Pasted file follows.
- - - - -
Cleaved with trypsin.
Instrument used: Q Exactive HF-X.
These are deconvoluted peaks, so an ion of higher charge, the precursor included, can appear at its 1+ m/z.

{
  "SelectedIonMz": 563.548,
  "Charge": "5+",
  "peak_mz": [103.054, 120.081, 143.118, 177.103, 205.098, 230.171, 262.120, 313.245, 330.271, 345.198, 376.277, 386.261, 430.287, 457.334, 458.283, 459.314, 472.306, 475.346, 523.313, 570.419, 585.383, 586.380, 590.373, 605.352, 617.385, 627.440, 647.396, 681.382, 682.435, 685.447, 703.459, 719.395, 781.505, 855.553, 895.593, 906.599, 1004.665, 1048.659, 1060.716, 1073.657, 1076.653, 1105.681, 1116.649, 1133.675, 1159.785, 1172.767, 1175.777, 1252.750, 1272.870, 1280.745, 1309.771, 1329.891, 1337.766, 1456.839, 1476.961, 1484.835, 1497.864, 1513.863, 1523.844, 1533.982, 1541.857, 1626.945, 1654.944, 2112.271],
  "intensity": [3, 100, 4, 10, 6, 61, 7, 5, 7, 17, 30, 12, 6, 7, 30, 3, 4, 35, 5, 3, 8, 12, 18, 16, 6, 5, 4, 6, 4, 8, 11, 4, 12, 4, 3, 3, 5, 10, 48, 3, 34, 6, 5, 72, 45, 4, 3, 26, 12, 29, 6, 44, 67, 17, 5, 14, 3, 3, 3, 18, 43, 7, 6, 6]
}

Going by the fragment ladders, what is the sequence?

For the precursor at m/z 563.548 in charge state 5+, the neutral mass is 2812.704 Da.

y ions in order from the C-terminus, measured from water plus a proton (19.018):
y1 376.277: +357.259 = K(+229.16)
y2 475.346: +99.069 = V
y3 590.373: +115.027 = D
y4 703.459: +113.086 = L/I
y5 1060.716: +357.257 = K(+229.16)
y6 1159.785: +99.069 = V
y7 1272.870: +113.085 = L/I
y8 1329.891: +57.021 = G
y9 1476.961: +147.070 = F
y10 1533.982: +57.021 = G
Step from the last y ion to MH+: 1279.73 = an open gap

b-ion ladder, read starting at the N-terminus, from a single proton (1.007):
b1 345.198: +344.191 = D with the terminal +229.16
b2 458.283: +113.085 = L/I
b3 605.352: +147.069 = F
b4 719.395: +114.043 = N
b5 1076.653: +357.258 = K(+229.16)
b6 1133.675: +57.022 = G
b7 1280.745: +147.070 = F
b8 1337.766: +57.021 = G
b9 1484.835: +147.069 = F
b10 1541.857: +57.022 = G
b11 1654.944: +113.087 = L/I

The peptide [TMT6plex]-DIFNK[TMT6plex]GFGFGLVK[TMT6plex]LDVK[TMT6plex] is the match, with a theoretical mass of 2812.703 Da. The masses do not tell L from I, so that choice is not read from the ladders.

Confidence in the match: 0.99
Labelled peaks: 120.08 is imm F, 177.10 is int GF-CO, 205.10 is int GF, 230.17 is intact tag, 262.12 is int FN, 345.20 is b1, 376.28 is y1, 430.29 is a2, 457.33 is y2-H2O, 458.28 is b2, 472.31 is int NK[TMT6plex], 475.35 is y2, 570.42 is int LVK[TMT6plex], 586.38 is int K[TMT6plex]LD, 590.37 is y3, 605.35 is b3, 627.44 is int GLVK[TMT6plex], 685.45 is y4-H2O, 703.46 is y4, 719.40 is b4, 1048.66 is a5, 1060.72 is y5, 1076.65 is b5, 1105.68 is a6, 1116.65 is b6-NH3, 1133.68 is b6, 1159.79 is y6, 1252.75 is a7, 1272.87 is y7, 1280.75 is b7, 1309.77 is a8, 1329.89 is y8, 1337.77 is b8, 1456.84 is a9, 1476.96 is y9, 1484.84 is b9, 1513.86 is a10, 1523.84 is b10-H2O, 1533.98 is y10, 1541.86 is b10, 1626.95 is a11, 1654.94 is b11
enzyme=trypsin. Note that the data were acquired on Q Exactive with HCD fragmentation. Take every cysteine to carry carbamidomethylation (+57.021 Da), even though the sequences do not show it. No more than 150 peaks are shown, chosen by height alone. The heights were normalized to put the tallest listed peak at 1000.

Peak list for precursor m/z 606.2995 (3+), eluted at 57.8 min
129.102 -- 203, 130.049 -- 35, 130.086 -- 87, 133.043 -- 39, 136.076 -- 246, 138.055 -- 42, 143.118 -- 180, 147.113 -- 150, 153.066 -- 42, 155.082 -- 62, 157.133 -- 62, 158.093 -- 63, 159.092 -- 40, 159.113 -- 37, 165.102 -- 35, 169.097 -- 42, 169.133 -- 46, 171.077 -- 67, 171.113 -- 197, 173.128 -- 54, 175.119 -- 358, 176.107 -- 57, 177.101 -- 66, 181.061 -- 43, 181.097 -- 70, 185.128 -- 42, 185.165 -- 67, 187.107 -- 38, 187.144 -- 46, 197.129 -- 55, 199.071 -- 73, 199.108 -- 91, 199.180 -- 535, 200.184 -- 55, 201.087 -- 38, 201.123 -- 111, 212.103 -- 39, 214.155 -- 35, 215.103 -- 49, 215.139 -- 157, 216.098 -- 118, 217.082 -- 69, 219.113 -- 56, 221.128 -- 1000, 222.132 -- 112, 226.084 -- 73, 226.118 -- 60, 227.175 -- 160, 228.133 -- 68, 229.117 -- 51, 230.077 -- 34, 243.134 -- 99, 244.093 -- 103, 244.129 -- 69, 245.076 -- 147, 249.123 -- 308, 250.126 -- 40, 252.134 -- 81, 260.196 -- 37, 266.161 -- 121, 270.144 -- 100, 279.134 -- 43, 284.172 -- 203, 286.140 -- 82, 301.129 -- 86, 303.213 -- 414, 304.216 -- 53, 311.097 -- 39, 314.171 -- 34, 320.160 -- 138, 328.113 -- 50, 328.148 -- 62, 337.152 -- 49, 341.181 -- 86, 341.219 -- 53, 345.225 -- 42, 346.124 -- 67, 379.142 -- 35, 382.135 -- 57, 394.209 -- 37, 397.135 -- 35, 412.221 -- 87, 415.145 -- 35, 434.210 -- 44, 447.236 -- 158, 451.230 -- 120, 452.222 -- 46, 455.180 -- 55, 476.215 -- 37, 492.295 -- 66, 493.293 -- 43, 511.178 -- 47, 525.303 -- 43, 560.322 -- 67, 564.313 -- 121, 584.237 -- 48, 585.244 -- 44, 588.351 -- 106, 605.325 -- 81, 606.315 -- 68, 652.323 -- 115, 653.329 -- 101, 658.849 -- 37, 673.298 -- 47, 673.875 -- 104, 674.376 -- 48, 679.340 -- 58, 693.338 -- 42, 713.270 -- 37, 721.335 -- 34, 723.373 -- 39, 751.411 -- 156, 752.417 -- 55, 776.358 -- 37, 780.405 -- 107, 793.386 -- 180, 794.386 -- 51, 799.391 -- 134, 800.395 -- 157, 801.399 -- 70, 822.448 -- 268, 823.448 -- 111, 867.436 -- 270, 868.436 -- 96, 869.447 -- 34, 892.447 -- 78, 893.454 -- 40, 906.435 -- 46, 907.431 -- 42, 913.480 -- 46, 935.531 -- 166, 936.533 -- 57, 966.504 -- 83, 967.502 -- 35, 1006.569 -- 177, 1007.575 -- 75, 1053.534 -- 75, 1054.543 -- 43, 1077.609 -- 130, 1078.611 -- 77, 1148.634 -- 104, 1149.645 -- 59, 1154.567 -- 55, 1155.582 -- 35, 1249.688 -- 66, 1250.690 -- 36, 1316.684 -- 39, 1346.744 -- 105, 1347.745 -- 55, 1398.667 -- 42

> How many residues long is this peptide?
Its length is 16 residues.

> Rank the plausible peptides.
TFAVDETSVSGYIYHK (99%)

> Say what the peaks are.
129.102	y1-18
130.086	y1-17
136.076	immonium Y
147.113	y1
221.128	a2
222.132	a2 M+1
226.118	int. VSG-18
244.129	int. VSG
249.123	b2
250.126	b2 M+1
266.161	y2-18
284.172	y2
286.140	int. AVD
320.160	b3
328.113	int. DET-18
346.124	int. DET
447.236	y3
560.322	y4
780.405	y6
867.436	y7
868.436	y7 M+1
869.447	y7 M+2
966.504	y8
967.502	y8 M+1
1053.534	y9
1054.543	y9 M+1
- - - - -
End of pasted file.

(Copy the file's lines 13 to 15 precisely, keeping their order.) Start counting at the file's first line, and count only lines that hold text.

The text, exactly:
y1 376.277: +357.259 = K(+229.16)
y2 475.346: +99.069 = V
y3 590.373: +115.027 = D